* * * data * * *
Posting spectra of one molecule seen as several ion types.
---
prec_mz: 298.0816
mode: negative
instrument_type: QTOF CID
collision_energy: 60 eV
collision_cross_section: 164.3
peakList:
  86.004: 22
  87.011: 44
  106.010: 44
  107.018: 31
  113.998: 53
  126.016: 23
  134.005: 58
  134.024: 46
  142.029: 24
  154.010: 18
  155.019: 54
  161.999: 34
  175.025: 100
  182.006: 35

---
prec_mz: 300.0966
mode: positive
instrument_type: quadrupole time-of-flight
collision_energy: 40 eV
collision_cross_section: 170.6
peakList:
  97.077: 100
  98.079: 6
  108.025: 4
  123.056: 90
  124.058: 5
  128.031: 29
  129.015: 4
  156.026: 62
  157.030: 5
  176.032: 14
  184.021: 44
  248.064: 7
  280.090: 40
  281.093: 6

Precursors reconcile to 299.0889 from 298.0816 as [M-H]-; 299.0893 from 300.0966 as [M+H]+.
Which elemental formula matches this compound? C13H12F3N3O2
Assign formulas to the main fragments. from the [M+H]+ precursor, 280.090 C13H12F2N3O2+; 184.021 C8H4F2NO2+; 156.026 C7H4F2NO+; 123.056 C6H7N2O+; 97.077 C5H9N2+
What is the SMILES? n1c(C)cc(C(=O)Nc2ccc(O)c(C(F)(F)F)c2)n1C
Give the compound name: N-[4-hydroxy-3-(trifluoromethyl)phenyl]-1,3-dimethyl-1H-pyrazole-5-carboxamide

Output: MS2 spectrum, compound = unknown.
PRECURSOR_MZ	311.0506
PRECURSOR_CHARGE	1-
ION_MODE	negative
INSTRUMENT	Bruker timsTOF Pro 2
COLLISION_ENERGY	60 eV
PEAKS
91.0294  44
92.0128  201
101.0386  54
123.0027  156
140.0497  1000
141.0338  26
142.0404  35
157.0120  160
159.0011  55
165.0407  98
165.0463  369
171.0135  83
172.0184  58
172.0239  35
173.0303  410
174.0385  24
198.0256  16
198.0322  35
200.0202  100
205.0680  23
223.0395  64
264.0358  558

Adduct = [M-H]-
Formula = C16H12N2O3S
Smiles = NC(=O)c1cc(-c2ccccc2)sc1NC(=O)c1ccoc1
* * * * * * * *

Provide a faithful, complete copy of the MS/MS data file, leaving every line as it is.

Posting spectra of one molecule seen as several ion types.
---
prec_mz: 298.0816
mode: negative
instrument_type: QTOF CID
collision_energy: 60 eV
collision_cross_section: 164.3
peakList:
  86.004: 22
  87.011: 44
  106.010: 44
  107.018: 31
  113.998: 53
  126.016: 23
  134.005: 58
  134.024: 46
  142.029: 24
  154.010: 18
  155.019: 54
  161.999: 34
  175.025: 100
  182.006: 35

---
prec_mz: 300.0966
mode: positive
instrument_type: quadrupole time-of-flight
collision_energy: 40 eV
collision_cross_section: 170.6
peakList:
  97.077: 100
  98.079: 6
  108.025: 4
  123.056: 90
  124.058: 5
  128.031: 29
  129.015: 4
  156.026: 62
  157.030: 5
  176.032: 14
  184.021: 44
  248.064: 7
  280.090: 40
  281.093: 6

Precursors reconcile to 299.0889 from 298.0816 as [M-H]-; 299.0893 from 300.0966 as [M+H]+.
Which elemental formula matches this compound? C13H12F3N3O2
Assign formulas to the main fragments. from the [M+H]+ precursor, 280.090 C13H12F2N3O2+; 184.021 C8H4F2NO2+; 156.026 C7H4F2NO+; 123.056 C6H7N2O+; 97.077 C5H9N2+
What is the SMILES? n1c(C)cc(C(=O)Nc2ccc(O)c(C(F)(F)F)c2)n1C
Give the compound name: N-[4-hydroxy-3-(trifluoromethyl)phenyl]-1,3-dimethyl-1H-pyrazole-5-carboxamide

Output: MS2 spectrum, compound = unknown.
PRECURSOR_MZ	311.0506
PRECURSOR_CHARGE	1-
ION_MODE	negative
INSTRUMENT	Bruker timsTOF Pro 2
COLLISION_ENERGY	60 eV
PEAKS
91.0294  44
92.0128  201
101.0386  54
123.0027  156
140.0497  1000
141.0338  26
142.0404  35
157.0120  160
159.0011  55
165.0407  98
165.0463  369
171.0135  83
172.0184  58
172.0239  35
173.0303  410
174.0385  24
198.0256  16
198.0322  35
200.0202  100
205.0680  23
223.0395  64
264.0358  558

Adduct = [M-H]-
Formula = C16H12N2O3S
Smiles = NC(=O)c1cc(-c2ccccc2)sc1NC(=O)c1ccoc1